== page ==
This job was also remote, so I learned that communication is key. They had this startup culture, where they were very open to ideas and opinions. I think that’s the best part of any company, when students have a say in something and are listened to if they have any possible improvements. I think this was my best co-op experience so far.


My advice would be to explore many different things, many different experiences. It is up to you to decide what do you want to do and you learn that by trying new things.

You can have multiple résumés and you can apply to random jobs. When I had no software experience I had two resumes, one for mechanical and one for software. I applied to as many jobs as possible.

Do not be afraid to try out newA potrait of Saurav things because students can be burdened with the heavy course loads in Waterloo and it's difficult to find time to do new things that they wish to do or maybe just want to try. But it is important! I understood in my second year that grades are not going to give you everything.

I started focusing more on my side prospects, because that's what built my portfolio because that's what companies look at. No companies asked why I wanted to get into software while studying to be a mechanical engineer. I feel like they didn't really look at my education, they only looked at my experience and side projects. I even built a personal website and LinkedIn page for myself listing all my side projects and work experience. Having a portfolio page with links to your work and experiences and an up-to-date LinkedIn page, is the best way to level-up and showcase your work, employers care about your past experiences, and you should make it easily accessible to them.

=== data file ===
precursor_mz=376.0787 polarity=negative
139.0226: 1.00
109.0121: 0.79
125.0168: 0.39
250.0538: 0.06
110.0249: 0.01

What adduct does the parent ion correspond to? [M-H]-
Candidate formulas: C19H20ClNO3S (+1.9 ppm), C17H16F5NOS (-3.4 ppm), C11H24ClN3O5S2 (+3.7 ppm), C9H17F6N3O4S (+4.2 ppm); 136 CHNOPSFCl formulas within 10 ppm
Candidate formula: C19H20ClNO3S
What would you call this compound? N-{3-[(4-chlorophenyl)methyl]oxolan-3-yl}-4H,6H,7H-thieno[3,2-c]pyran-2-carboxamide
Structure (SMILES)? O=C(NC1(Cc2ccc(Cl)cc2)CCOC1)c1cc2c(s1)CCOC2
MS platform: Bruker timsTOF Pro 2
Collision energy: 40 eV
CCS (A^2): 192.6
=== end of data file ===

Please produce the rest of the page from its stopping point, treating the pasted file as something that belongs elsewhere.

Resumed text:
If you really want to see what you can do in future co-ops, make sure to showcase all the side projects you have done and are currently working on and talk about them in the interviews.

At the end of the day, it comes down to the interviews. It's just 30 minutes that decides whether or not you're going to get a job. And if you're able to explain how you went out of your way to figure out things and do interesting projects no one else does, you will get recognized.

Final thoughts

When I first came to Waterloo, I thought I wanted to be a mechanical designer of some kind. But my experiences in co-op have shaped me into who I am now and showed me what kind of opportunities I want to pursue as a career.

Co-op sparked interest in me that they don't teach in school. Co-op teaches you something different. You have no idea whether you like sales, or coding or some other business just from courses. You only know when you experience it. When you go into the real world, you will see there are many more possibilities around you than just focusing on your major.